Catherine Siskos – Kiplinger’s Retirement Report
The pandemic that shuttered businesses and left 40 million Americans unemployed also means fewer dollars flowing into Social Security’s coffers. What does the pandemic economy bode for people already collecting benefits or who hope to do so one day?
The good news is that Social Security can pay 100% of benefits for the next dozen or so years and about 75% of benefits thereafter, even if 1 in 5 people are unemployed for the next 24 months, according to the Center for Retirement Research at Boston College.
The bad news is that changes baked into the program are coming home to roost, and the effect is that benefits keep getting stingier. “Once we get through this pandemic, the attention should be on fixing the program,” says CRR’s director Alicia H. Munnell.
Fixing Social Security isn’t insurmountable. Hiking payroll taxes 1.6% for employers and employees would fully fund the program for the next 75 years, according to a CRR report. Social Security is already tapping interest from the program’s trust fund to pay benefits and will begin dipping into fund assets next year, the first time that’s happened since 1982. Left alone, the fund could be depleted by 2033, two years sooner than originally projected because of the pandemic economy.
After that, the program would rely entirely on annual payroll tax revenue. At first, retirees would get 79 cents for every dollar they’d earned in benefits, dropping to 73 cents per dollar by the end of the century. No one, of course, expects that to happen. “Politically, it’s untenable,” says Nancy Altman, president of Social Security Works, a nonprofit advocacy group.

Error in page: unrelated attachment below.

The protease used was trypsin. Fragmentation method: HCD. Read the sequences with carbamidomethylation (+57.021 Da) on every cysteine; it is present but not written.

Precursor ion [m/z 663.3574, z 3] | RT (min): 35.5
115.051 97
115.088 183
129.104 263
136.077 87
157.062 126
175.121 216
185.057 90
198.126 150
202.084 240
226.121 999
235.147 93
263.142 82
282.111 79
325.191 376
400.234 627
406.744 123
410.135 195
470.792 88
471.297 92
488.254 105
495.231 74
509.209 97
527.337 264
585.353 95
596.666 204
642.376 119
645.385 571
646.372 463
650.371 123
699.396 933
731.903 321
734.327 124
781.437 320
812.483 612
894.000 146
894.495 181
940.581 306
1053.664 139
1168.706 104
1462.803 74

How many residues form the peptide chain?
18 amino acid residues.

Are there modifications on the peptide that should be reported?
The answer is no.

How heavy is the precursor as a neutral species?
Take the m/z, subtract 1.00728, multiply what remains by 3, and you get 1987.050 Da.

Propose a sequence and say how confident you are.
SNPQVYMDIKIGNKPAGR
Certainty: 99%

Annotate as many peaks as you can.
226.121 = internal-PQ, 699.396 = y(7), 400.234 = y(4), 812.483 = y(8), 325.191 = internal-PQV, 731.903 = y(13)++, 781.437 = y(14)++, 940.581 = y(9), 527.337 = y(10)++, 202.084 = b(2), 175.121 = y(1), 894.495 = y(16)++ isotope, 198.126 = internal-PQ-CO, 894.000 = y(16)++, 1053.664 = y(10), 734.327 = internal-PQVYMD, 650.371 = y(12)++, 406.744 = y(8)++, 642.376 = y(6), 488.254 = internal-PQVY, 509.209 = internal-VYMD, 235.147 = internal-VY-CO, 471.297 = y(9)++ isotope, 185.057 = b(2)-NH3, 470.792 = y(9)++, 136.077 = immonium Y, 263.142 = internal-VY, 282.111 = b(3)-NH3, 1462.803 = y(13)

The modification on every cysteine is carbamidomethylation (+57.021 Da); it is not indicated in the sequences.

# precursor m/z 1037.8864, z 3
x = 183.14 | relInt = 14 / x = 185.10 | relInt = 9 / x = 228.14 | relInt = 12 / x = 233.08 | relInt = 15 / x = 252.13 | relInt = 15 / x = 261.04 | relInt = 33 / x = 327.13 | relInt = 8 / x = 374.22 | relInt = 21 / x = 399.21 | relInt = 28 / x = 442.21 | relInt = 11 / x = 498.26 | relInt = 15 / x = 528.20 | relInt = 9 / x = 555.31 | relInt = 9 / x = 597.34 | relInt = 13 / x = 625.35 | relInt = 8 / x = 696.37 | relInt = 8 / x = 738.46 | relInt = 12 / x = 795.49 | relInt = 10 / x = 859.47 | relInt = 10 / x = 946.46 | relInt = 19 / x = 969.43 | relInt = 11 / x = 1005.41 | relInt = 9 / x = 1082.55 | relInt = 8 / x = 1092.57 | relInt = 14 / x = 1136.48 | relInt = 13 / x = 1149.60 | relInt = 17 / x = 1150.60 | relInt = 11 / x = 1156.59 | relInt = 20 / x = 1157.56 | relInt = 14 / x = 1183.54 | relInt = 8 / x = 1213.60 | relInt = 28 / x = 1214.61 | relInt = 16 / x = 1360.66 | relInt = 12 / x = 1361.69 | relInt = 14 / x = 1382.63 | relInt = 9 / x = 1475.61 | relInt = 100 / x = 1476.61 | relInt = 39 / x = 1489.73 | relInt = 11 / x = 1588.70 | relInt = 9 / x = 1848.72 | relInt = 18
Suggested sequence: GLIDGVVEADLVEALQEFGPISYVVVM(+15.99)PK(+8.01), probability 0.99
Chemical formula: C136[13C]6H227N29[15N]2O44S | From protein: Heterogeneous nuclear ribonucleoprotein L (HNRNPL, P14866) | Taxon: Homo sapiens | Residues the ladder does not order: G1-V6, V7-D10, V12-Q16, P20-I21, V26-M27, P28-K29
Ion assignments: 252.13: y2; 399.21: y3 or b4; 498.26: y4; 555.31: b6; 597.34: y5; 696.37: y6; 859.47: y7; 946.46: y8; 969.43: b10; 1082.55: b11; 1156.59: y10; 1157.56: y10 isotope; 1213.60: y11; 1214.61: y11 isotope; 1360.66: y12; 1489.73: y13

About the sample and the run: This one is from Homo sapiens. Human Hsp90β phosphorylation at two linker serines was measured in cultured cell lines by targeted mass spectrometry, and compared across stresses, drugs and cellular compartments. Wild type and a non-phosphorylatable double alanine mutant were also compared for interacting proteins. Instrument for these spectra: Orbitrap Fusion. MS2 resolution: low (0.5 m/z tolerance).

But even if Congress fixes Social Security’s funding, benefits are still shrinking. In fact, they have been for some time because of the rising retirement age. In 1983, Congress gradually raised the full retirement age for people born between 1938 and 1960. Because of the way Social Security’s actuarial formula is calculated, the replacement rate – the amount of money a beneficiary receives compared to preretirement earnings – fell as the retirement age rose, with the steepest cuts hitting those born in 1960 or later.
Social Security’s benefits table bears this out. The full retirement age for someone born in 1937 is 65. A monthly benefit of $1,000 drops to $800 if that individual retires early at 62, which makes sense given that benefits accrue the longer you wait to take them.
But someone born a year later in 1938, who would have received $1,000 at the full retirement age of 65 and two months, gets just $791 per month at age 62. The benefit amount continues to drop with those born in 1960 or later getting just $700 at age 62 of the $1,000 benefit they would have received at the full retirement age of 67. “Raising the retirement age is cutting benefits,” says Munnell. As long as Congress keeps the full retirement age at 67, the replacement rate will level off in 2022 and benefits should stop shrinking.
Unfortunately, the same can’t be said for their purchasing power, which continues to fall. Social Security’s annual cost of living adjustments can’t keep up with health care costs, which have been rising faster than other goods and services, translating into a 30% loss of buying power for benefits since 2000, according to a Senior Citizens League study. Seniors spend more than twice as much on health care as younger adults.
Benefits are also staying frozen more often. Since COLAs began in 1975, only three years – 2010, 2011 and 2016 – had no increases, but all occurred in the past decade. The pandemic’s weak economy and crashing oil prices mean no COLAs are expected for 2020.
If there’s a bright side, says Kurt Czarnowski of Cznarowski Consulting, a Social Security and retirement planning firm, it’s this: “There’s no provision for taking money away from beneficiaries,” in years when the cost of living doesn’t increase.